Fr Michael Griffin

The life and death of a Galway priest is being remembered in the city this weekend. Fr Michael Griffin was lured from his home and subsequently killed by British forces, on this day a century ago.

His death convulsed the city, with thousands of mourners turning out to pay their respects at his funeral, just over a week later.

Fr Griffin responded to a call at his door, late on the night of 14 November 1920.

Neighbours reported seeing him leaving the property but when there was no sign of the priest the following day, concerns grew for his welfare.

Six days later, the 28-year-old’s body was found in a field near Bearna. He had been shot in the head.

After being lured by British forces to leave the house, it’s thought he was taken to Lenaboy Castle, on Taylor’s Hill, where Auxiliary forces were stationed. There, he was questioned and ultimately killed.

The abduction and murder of Fr Griffin came at a time when tensions were particularly high around Co Galway.

It is thought the attack was a reprisal for the killing of a local teacher, believed to have been a British informer, the previous month.

Galway historian, Tom Kenny, says Fr Griffin was effectively a marked man, after his name featured in correspondence being sent by the suspected informer to the British authorities.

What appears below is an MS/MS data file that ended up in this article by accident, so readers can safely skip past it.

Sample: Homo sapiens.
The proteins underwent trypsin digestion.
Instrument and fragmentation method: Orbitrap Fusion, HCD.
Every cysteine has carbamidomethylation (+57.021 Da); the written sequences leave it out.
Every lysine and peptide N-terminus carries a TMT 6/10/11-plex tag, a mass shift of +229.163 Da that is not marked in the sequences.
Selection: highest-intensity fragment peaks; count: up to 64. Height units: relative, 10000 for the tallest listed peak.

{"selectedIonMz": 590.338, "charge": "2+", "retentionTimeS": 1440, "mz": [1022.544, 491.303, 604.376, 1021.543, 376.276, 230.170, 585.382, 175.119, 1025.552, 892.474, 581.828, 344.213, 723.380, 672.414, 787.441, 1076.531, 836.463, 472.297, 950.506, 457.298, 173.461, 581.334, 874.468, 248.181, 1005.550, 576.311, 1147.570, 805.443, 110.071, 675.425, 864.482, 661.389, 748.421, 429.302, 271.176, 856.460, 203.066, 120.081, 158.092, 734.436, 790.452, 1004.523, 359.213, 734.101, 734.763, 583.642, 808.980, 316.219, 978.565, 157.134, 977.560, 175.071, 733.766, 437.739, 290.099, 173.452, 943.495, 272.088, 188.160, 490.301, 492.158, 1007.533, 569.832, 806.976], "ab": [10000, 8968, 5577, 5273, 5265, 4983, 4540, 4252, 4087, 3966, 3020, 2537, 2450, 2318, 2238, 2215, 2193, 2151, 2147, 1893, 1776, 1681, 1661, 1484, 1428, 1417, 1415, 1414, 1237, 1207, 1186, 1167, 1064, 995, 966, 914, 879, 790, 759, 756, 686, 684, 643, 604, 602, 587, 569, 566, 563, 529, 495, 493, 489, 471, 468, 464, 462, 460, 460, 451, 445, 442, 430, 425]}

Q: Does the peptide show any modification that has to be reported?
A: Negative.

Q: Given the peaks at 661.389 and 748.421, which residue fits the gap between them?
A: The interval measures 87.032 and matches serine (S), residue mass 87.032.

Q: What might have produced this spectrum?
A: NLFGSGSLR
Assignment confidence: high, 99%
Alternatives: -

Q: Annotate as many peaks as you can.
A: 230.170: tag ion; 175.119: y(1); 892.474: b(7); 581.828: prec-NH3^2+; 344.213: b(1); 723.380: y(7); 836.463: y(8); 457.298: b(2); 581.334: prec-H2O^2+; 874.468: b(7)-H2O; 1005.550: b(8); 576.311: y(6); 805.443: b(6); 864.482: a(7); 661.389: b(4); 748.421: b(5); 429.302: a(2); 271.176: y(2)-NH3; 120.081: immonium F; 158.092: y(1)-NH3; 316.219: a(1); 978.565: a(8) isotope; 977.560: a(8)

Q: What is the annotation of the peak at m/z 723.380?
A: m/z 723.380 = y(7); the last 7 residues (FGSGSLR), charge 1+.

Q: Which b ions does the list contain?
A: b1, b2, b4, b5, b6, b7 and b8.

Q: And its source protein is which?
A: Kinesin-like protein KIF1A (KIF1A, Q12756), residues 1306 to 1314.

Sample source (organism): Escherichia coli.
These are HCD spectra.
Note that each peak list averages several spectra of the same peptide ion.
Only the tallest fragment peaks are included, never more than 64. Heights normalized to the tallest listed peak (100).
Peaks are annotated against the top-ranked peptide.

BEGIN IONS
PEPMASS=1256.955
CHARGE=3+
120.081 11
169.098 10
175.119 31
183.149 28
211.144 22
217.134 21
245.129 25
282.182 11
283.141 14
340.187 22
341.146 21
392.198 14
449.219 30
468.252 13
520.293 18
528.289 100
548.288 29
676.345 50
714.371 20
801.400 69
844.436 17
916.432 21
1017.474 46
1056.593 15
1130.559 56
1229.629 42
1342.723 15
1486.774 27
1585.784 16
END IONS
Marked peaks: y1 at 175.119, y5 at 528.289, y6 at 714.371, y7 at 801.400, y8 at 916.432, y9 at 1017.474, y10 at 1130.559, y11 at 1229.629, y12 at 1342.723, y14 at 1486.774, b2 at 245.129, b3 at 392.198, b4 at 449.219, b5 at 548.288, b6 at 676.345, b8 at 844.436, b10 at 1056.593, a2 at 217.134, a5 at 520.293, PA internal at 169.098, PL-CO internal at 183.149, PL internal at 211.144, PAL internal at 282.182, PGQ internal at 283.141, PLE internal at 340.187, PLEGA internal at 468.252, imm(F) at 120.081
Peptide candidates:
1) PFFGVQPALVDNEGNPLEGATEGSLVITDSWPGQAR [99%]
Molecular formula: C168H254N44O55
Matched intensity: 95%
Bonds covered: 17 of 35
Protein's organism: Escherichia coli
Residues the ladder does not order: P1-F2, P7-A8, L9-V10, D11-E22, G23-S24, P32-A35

“There had been several very nasty events locally in the weeks preceding the abduction, including the execution of the teacher, who had been given the last rites prior to his death. This immediately placed a number of priests, including Fr Griffin, under deep suspicion.”

The Black and Tans had warned the clergymen that they were under threat as a result.

On the night he left his home on Montpellier Terrace, Fr Griffin left the eucharist and holy oils behind.

An autopsy conducted on his body showed the priest had been killed soon after the abduction and had died as a result of a single shot to the temple.

People around Galway were horrified at the killing and turned out in their droves to pay respects to Fr Griffin, who was laid out in St Joseph’s Church on Presentation Road.

Exactly a century after his death, preparations are under way for a special mass to mark the anniversary of the killing. The table on which Fr Griffin reposed still stands in the sacristy and extensive refurbishment works at the church are due to be completed this week, ahead of a service celebrated by the Bishop of Galway, Brendan Kelly.

Photographs of the funeral cortège show the scale of the crowd in November 1920. Several hundred clerics and several thousand members of the public attended.

Tom Kenny says the killing made international headlines and was seen as an attack on the Catholic religion. The British Army and authorities initially denied any involvement in the incident.

He says that while nobody was tried for the murder, “six months later, a very senior military man finally admitted it was the Auxiliaries that had done it”.

One hundred years later, Fr Griffin’s legacy lives on in several aspects of Galway life. A GAA club was named in his honour, a local road bears his name and a memorial stands at the site where his body was located, close to the village of Bearna.


From rte news website